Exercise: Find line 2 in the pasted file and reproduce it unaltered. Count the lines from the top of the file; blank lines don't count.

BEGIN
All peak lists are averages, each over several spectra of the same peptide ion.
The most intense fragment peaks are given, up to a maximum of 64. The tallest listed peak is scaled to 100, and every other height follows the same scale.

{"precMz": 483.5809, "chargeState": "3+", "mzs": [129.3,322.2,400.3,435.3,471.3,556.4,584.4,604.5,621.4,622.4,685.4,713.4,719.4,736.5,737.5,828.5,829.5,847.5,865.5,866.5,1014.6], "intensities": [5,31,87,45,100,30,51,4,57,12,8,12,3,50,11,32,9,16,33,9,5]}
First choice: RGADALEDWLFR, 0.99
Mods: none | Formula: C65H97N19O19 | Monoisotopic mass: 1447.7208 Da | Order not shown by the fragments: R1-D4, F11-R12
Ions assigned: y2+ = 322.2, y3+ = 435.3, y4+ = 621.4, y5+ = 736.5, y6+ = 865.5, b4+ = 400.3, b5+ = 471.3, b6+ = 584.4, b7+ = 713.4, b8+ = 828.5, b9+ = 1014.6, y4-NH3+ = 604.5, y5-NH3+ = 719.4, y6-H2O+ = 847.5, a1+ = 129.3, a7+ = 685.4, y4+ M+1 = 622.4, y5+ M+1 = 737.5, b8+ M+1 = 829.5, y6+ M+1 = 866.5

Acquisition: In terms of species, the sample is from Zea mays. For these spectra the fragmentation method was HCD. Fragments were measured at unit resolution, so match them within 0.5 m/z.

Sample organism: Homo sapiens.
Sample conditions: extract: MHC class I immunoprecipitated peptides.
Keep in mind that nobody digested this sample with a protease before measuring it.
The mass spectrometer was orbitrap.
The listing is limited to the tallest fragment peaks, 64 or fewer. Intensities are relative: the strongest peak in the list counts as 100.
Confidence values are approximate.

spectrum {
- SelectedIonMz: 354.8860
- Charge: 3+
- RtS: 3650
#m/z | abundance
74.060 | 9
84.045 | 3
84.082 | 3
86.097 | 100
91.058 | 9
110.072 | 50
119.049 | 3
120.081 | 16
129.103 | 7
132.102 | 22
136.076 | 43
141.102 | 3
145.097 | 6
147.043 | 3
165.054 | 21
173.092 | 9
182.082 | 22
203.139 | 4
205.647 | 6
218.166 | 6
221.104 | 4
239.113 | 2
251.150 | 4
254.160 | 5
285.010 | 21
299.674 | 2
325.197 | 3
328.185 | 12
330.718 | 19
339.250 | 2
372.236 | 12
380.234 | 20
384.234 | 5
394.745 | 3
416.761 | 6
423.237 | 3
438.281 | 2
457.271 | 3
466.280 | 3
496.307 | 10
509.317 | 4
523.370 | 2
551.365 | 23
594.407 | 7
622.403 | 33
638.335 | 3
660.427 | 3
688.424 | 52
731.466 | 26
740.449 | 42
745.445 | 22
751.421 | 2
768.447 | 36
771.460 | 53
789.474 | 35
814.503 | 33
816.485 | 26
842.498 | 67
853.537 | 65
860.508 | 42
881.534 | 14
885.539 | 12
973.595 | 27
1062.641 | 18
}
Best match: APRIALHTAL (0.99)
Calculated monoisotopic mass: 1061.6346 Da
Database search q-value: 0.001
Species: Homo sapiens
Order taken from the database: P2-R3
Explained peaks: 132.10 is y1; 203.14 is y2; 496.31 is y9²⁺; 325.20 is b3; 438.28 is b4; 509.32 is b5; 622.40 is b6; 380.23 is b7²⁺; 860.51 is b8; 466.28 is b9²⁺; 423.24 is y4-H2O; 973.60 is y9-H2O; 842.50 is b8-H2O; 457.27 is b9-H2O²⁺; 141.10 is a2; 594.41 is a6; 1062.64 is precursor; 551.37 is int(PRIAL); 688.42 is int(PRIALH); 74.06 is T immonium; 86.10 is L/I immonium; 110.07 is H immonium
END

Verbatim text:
The most intense fragment peaks are given, up to a maximum of 64. The tallest listed peak is scaled to 100, and every other height follows the same scale.